Saturday, April 28, 2007

Welcome to the Beginning of the Real Estate Crash

Bad news for those looking for a turnaround in the Key West real estate market.

The number of Key West residential properties for sale continues to increase. I've been keeping an eye on the number of listings on the Key West MLS over the past month.

For example, a March 28, 2007 search of the Key West MLS showed 1135 residential properties for sale. One month later (today), the same search showed 1173 residential properties for sale - a 3.3% increase.

Local realtors continue to beat the sales drum, claiming it a great time to buy a Key West property. But if one understands the laws of supply and demand, then further price drops are likely. Simply put, more sellers than buyers equals lower prices. This could be one of the worst times to buy - especially for investors.

This data comes at a time when national home sales are plummeting. Sales of existing homes in the United States plunged in March by the largest amount in 18 years - causing the National Association of Realtors to say a rebound in housing may not occur until 2008. According to data released by the National Assn. of Realtors, sales of existing homes in the US fell by 8.4% in March, a decline that was three times what was expected.

So how much will prices fall? It is tough to estimate, but given the irrational rise in prices over the past 6 years, a significant drop in prices seems certain. Historically, price declines lag behind downturns in sales by 12 to 18 months.

I'm going to go out on a sturdy limb here and say this: Real estate prices will not surpass what was experienced, at least in your lifetime.

The fallout for this, both nationally and for Key West, is likely to be immense. Key West is especially vulnerable, as our basic industry, tourism, has been gobbled up by the real estate monster. Hotels that converted to "condotels" and luxury condominiums are going to have a very difficult time finding buyers, and some of the projects may find themselves unable to survive. This could leave a big deficit in the number of hotel rooms available for tourism.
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Friday, April 27, 2007

Florida Keys Veterans in Need

Many complain. Few actually do something about it.
Photo by Andy Newman
For those traveling along US1 highway, you may notice a raft just off the 7 mile bridge.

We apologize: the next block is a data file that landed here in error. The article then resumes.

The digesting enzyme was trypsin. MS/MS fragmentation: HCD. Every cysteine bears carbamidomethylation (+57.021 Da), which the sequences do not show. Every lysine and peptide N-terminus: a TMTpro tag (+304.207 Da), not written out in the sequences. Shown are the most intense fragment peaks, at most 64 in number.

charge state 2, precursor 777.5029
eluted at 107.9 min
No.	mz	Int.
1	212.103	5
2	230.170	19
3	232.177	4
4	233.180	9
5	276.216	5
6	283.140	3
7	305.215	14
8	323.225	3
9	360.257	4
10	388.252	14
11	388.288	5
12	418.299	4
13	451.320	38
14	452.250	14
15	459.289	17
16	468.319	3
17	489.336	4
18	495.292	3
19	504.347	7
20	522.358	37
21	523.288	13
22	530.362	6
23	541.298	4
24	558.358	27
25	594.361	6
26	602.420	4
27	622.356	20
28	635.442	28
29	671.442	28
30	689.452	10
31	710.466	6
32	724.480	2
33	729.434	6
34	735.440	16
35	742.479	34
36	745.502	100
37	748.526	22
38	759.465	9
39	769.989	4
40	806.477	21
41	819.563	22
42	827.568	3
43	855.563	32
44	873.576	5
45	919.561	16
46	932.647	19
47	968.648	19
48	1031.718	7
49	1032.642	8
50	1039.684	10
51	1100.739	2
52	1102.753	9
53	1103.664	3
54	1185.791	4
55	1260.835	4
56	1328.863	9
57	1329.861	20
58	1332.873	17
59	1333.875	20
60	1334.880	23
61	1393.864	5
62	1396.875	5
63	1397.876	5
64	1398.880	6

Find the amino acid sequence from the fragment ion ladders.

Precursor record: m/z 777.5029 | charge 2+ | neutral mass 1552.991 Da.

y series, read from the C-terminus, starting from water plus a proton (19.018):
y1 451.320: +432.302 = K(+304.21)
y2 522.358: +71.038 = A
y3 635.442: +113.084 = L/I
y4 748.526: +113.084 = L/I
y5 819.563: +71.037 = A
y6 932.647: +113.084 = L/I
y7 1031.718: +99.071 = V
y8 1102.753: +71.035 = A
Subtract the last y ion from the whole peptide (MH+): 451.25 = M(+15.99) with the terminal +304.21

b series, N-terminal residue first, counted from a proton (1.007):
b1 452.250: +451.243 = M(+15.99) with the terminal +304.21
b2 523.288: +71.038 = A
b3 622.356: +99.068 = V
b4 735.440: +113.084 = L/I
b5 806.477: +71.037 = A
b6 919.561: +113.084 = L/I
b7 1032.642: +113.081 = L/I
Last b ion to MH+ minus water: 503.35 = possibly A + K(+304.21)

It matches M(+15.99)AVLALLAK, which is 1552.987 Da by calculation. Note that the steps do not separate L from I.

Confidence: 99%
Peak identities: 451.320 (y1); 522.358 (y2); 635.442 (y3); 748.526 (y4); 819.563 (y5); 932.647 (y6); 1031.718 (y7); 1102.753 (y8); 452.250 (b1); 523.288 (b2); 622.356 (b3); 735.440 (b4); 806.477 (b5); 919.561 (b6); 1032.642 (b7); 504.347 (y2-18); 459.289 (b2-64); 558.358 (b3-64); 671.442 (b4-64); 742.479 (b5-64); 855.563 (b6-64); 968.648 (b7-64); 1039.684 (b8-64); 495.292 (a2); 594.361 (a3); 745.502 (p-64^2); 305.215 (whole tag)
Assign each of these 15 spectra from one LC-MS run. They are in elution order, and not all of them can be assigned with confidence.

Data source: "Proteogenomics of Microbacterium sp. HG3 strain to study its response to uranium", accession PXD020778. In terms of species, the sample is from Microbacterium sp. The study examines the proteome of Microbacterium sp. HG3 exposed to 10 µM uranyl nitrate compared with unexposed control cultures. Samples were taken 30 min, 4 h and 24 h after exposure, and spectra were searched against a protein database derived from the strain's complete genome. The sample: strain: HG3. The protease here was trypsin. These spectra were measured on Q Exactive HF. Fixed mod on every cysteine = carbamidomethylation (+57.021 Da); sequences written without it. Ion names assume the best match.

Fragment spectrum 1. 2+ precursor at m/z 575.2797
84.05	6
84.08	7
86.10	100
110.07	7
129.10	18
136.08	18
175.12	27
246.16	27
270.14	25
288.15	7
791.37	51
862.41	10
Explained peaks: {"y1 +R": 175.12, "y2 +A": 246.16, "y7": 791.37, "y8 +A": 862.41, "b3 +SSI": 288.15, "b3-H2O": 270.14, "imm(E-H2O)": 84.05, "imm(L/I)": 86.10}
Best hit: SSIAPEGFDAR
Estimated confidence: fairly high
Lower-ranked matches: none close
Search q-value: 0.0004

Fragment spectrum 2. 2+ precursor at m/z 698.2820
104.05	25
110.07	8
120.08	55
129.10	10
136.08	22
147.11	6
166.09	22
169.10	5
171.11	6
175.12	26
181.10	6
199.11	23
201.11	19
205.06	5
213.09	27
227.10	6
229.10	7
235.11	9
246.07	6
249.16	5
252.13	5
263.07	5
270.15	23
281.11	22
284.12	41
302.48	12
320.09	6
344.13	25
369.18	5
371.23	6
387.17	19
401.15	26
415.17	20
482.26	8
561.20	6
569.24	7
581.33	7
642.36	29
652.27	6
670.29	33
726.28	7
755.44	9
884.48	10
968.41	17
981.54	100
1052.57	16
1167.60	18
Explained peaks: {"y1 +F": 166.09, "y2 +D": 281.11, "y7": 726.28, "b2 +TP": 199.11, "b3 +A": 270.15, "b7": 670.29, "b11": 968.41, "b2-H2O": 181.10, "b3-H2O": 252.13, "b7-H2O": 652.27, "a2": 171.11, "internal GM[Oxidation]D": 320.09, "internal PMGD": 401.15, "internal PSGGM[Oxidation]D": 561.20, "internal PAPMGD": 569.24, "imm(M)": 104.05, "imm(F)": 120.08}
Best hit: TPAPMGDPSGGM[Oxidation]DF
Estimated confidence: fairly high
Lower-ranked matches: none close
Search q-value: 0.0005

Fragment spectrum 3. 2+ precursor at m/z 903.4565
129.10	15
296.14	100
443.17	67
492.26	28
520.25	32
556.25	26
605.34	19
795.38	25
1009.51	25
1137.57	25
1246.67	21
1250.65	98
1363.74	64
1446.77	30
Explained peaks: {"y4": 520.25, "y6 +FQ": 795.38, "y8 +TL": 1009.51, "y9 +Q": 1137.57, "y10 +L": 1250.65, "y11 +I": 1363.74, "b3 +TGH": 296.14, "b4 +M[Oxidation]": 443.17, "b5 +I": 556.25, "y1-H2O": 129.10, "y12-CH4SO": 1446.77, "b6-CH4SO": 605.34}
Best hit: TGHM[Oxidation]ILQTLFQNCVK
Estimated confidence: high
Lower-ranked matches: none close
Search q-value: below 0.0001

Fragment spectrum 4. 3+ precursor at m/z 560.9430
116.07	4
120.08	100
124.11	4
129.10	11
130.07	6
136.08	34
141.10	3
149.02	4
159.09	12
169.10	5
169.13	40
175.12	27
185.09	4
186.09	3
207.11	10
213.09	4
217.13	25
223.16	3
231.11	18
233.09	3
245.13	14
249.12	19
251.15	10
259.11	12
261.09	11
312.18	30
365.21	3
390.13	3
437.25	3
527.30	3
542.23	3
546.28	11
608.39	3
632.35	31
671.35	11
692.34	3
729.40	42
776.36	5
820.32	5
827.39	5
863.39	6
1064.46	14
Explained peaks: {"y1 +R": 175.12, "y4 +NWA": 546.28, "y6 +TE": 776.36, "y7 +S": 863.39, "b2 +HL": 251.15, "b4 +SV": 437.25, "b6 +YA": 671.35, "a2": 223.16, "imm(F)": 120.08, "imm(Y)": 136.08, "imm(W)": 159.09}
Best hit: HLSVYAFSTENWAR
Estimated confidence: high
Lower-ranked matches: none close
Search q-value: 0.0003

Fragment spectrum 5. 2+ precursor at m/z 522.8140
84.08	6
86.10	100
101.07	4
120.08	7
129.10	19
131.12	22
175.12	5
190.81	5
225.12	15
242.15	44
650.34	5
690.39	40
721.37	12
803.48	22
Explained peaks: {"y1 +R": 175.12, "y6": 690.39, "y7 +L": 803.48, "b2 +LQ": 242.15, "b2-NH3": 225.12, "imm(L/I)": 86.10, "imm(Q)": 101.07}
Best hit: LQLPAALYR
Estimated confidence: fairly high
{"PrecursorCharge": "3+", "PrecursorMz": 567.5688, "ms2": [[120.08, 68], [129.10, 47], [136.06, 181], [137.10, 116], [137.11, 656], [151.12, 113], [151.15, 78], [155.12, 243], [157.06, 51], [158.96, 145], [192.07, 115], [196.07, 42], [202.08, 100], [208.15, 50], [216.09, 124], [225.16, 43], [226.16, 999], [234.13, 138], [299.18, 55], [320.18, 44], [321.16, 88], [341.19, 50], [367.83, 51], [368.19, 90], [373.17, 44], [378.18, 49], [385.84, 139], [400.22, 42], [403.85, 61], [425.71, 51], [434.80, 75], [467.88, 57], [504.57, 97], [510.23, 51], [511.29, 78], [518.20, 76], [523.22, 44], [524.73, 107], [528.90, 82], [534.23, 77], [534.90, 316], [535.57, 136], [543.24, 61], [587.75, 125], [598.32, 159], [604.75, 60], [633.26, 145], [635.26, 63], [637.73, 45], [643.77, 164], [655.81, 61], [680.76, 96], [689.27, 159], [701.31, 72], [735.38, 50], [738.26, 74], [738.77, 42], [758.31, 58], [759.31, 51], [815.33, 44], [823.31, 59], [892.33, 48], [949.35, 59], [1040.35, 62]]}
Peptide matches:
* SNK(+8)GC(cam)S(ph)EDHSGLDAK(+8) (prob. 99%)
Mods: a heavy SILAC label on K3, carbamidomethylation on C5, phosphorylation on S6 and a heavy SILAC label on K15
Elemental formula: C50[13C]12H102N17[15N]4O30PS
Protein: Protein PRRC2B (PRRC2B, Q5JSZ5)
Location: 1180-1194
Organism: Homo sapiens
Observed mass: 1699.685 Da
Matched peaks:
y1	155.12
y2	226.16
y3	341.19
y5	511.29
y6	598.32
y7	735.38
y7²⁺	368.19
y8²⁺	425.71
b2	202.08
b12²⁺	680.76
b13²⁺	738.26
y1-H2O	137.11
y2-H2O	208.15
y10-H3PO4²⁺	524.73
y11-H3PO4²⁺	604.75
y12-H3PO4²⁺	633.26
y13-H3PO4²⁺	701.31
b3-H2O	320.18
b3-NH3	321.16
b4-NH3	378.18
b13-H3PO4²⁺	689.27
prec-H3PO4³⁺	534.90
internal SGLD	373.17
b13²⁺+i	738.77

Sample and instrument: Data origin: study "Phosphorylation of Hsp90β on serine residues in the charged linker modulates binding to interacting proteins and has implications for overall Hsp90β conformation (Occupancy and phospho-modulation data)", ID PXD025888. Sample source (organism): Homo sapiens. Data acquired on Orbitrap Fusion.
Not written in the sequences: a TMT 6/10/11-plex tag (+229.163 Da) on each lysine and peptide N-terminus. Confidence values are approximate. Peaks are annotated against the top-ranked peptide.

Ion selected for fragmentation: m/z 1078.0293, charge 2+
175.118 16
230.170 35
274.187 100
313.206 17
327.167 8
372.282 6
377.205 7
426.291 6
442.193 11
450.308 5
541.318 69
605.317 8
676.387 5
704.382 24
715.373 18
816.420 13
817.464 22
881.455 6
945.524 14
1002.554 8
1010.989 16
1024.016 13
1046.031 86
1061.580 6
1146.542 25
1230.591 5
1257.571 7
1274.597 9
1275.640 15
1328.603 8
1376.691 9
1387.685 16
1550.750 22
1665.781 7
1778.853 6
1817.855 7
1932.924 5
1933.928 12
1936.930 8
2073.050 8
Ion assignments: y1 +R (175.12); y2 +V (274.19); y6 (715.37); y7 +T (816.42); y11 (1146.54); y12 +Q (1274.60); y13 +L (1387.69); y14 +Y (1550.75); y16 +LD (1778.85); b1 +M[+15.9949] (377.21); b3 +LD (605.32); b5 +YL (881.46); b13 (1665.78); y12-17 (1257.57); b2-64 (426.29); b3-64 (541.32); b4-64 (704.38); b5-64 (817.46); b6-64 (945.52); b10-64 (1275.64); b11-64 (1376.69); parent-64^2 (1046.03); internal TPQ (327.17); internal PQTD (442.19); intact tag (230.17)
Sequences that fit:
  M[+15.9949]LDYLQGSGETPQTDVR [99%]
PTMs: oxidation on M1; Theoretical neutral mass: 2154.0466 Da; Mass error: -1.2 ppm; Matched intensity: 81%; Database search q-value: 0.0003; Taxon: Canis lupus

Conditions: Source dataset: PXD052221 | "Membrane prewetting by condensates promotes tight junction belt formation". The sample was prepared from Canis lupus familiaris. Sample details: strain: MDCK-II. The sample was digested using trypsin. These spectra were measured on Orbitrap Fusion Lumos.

There, a decorated Vietnam War veteran, William Sampsel, has been living on the raft for nearly a month trying to bring attention to the plight of veterans in need in the Florida Keys.

He has a website with a live webcam located at

Here is a copy of the press release I received from his organization, Veterans Haven, Inc:

William Sampsel, a 2 tour 5 time wounded decorated Vietnam War Veteran, has been aboard a raft for over 26 days. His cause is to raise awareness and funds as well as gain support for his dream.

After returning from Vietnam in 1972, Mr. Sampsel struggled for decades trying to get help from our government run veterans system. He was turned away, ignored, and worse. He found himself homeless and depressed.

In the mid-nineties after struggling with alcohol and medications, he met his wife, Mary, and his life started to make a change for the better. He and his wife traveled the Caribbean and the Florida Keys. They spent their days boating, fishing, diving and just relaxing.
Along the way, they met many Veterans who shared experiences. The recreation of fishing, swimming, diving, and boating while sharing his experiences with fellow veterans and being surrounded by the relaxation offered by the sheer beauty of the Caribbean and Florida Keys finally put Mr. Sampsel back on his feet.

After their journey, they settled in the Florida Keys. Together they started a charter fishing business, Wild Willy Charters located in Vaca Key, Marathon. It wasn't until 2004, Mr. Sampsel finally received the Bronze Star of Valor. That was 32 years after he earned it for a mission in which a platoon member died in his arms. Remembering that fallen solder spurred Mr. Sampsel to dedicate himself to our forgotten veterans. Soon after Hurricane Wilma Mr. And Mrs. Sampsel took over management of Whispering Pines campground in Grassy Key.
At their own expense, they purchased two mobile homes and began housing veterans in need. He took them fishing, boating, sightseeing, etc. Sometimes he just sat and just listened to their experiences. It was just what he did himself to get it all together. Well fed with a with roof over their heads and a relaxed mind, Mr. Sampsel began helping these veterans find jobs. After spending well over $10,000 of their own money helping veterans in need, the Sampsels knew they needed outside support. Veterans Haven, a Florida registered non-profit organization, was born.

Mr. Sampsel has a dream. He wants to build a facility in the Florida Keys for veterans in need. This facility will not be a permanent home for any one veteran but a retreat for any veteran in need from anywhere in the United States. An eight week program is what Mr. Sampsel is envisioning. A program based on what Mr. Sampsel himself did to recover, and what he has done for veterans with his own money. Veterans Haven will temporarily house these veterans in need. It will provide them with the recreation of fishing, swimming, diving, and boating while sharing their
experiences with fellow veterans and being surrounded by the relaxation offered by the sheer beauty of the Florida Keys. Veterans Haven's goal is to re-acclimate our veterans in need so they can return to civilian life as hard workers or hard working business owners.